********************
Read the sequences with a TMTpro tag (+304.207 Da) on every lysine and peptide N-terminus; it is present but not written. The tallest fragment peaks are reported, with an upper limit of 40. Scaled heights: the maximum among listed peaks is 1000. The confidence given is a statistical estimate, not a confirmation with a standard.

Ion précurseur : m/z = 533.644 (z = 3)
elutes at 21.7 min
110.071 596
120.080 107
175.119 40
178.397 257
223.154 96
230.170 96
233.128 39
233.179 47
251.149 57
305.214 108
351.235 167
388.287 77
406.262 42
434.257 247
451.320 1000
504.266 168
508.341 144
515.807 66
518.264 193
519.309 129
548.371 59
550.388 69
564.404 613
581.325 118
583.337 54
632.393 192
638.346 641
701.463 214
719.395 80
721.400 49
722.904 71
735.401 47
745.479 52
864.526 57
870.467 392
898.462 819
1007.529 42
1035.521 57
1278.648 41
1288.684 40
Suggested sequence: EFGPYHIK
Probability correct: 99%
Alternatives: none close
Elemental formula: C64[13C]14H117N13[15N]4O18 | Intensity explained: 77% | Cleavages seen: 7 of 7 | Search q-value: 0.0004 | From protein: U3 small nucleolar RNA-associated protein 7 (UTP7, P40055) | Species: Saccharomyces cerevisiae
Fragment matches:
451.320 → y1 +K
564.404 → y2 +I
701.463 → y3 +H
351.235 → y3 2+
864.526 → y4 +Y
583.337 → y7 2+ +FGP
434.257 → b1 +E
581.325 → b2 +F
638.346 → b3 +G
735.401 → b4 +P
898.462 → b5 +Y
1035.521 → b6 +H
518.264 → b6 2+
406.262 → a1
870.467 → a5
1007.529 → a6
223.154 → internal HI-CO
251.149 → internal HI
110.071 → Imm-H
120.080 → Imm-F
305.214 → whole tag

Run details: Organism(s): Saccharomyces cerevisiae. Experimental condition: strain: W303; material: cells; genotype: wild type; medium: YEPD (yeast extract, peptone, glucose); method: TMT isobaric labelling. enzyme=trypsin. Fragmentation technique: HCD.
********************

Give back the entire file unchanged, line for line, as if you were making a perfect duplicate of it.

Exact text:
Read the sequences with a TMTpro tag (+304.207 Da) on every lysine and peptide N-terminus; it is present but not written. The tallest fragment peaks are reported, with an upper limit of 40. Scaled heights: the maximum among listed peaks is 1000. The confidence given is a statistical estimate, not a confirmation with a standard.

Ion précurseur : m/z = 533.644 (z = 3)
elutes at 21.7 min
110.071 596
120.080 107
175.119 40
178.397 257
223.154 96
230.170 96
233.128 39
233.179 47
251.149 57
305.214 108
351.235 167
388.287 77
406.262 42
434.257 247
451.320 1000
504.266 168
508.341 144
515.807 66
518.264 193
519.309 129
548.371 59
550.388 69
564.404 613
581.325 118
583.337 54
632.393 192
638.346 641
701.463 214
719.395 80
721.400 49
722.904 71
735.401 47
745.479 52
864.526 57
870.467 392
898.462 819
1007.529 42
1035.521 57
1278.648 41
1288.684 40
Suggested sequence: EFGPYHIK
Probability correct: 99%
Alternatives: none close
Elemental formula: C64[13C]14H117N13[15N]4O18 | Intensity explained: 77% | Cleavages seen: 7 of 7 | Search q-value: 0.0004 | From protein: U3 small nucleolar RNA-associated protein 7 (UTP7, P40055) | Species: Saccharomyces cerevisiae
Fragment matches:
451.320 → y1 +K
564.404 → y2 +I
701.463 → y3 +H
351.235 → y3 2+
864.526 → y4 +Y
583.337 → y7 2+ +FGP
434.257 → b1 +E
581.325 → b2 +F
638.346 → b3 +G
735.401 → b4 +P
898.462 → b5 +Y
1035.521 → b6 +H
518.264 → b6 2+
406.262 → a1
870.467 → a5
1007.529 → a6
223.154 → internal HI-CO
251.149 → internal HI
110.071 → Imm-H
120.080 → Imm-F
305.214 → whole tag

Run details: Organism(s): Saccharomyces cerevisiae. Experimental condition: strain: W303; material: cells; genotype: wild type; medium: YEPD (yeast extract, peptone, glucose); method: TMT isobaric labelling. enzyme=trypsin. Fragmentation technique: HCD.